The law is failing to hold back the growing tide of dangerous 'legal' highs, drug experts have warned.
Untested substances mimicking banned drugs are for sale in Britain's takeaways, newsagents and pet shops - and they may be more dangerous than the drugs themselves.
"The chemistry is outstripping the law", Harry Shapiro, of DrugScope, told HuffPost UK.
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He said new "designer drugs" were springing up all the time, often containing banned substances when they are analysed.
Young people are ending up in hospitals with convulsions and seizures after taking things with lurid names like Clockwork Orange and Exodus Damnation, DrugScope said.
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But the law is ill-suited to tackle the problem and young people are not warned of dangers because the substances are marketing "not for human consumption".
"There doesn't seem to be much public awareness of how dangerous some of these substances are", said Shapiro.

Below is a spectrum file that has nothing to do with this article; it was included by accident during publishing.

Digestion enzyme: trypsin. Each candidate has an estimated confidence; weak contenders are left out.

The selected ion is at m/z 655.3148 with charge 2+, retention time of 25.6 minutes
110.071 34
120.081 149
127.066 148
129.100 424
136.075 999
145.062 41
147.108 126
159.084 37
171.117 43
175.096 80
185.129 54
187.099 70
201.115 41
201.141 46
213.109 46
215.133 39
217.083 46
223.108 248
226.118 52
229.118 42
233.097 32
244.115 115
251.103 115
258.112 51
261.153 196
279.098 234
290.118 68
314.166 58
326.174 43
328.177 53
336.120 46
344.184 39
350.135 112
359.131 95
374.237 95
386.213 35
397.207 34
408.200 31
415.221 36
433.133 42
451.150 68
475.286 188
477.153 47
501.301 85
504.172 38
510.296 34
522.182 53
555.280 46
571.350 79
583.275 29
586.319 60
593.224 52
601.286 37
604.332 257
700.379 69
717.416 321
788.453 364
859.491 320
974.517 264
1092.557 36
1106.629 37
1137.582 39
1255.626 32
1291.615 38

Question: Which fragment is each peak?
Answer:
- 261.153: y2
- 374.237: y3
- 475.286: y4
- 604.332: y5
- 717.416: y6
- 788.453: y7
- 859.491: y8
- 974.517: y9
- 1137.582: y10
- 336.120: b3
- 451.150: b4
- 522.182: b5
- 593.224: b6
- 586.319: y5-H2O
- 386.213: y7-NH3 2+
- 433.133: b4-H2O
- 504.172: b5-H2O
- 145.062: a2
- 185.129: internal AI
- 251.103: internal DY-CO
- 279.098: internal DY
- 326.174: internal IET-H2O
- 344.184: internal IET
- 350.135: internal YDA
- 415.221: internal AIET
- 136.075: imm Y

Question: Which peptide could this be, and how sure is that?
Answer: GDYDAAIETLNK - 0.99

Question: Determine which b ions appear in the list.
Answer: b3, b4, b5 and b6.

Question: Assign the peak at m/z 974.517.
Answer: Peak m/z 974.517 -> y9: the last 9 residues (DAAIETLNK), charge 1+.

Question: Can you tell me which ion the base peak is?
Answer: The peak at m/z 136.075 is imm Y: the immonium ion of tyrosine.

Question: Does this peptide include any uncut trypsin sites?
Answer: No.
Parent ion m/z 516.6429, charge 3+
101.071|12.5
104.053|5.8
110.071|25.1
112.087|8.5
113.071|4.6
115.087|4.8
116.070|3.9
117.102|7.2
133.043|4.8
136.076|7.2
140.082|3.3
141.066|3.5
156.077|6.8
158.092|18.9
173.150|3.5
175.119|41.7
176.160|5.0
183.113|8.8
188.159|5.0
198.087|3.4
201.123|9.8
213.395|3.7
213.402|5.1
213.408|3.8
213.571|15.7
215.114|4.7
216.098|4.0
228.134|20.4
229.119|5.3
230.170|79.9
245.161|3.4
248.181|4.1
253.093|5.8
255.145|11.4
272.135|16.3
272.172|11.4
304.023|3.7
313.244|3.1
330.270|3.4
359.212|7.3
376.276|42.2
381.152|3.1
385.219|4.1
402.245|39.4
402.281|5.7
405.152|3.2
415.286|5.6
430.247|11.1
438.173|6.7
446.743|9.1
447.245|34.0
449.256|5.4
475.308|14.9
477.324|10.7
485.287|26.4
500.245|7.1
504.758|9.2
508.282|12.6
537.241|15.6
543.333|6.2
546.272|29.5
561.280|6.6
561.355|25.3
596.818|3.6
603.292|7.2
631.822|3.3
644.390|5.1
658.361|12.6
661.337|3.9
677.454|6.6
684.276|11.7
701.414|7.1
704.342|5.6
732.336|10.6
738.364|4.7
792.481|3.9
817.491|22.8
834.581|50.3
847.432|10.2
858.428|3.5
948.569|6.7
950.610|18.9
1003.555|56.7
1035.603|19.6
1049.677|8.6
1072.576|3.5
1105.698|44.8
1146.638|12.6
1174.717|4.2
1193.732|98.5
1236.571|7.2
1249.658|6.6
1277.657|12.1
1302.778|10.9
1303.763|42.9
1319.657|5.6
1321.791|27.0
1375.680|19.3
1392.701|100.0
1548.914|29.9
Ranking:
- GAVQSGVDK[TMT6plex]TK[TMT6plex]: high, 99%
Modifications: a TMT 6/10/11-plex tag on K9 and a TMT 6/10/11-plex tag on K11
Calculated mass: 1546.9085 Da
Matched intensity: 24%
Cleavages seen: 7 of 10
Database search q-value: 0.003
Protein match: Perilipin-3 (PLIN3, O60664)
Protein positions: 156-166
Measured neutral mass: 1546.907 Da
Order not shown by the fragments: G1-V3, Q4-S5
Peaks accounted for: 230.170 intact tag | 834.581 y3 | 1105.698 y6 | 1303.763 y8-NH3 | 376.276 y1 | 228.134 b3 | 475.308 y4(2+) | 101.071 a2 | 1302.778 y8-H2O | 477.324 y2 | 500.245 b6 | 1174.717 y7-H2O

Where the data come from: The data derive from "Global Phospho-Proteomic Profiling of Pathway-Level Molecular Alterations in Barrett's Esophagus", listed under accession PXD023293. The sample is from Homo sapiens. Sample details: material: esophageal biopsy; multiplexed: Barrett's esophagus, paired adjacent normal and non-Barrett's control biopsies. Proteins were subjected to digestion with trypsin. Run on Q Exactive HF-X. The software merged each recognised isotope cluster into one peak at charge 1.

Asked whether the so-called designer drugs could in fact be more dangerous than a substance like cannabis, he added: "Potentially they are, yes, but then again people do come unstuck smoking cannabis as well."
In a blog for HuffPost UK, writer Katie Winrow describes how she became addicted to legal highs after trying them to combat anxiety, for fear of being a criminal if she smoked marijuana.
"Within six months I had lost my house, my job and my sanity," she wrote.
Meanwhile, another expert suggested some some drugs should be given their own 'Class D' status and made legal.
Baroness Meacher said 'low risk' substances, including some types of cannabis and emerging legal highs, could then be safely regulated and labelled.
Meacher, who leads the European Initiative on drug policy reform and chairs the House of Lords all-party parliamentary group on drugs, told The Times: "Regulation would involve labelling, showing the risks and side effects of the drug, age limit and recommended maximum dose.”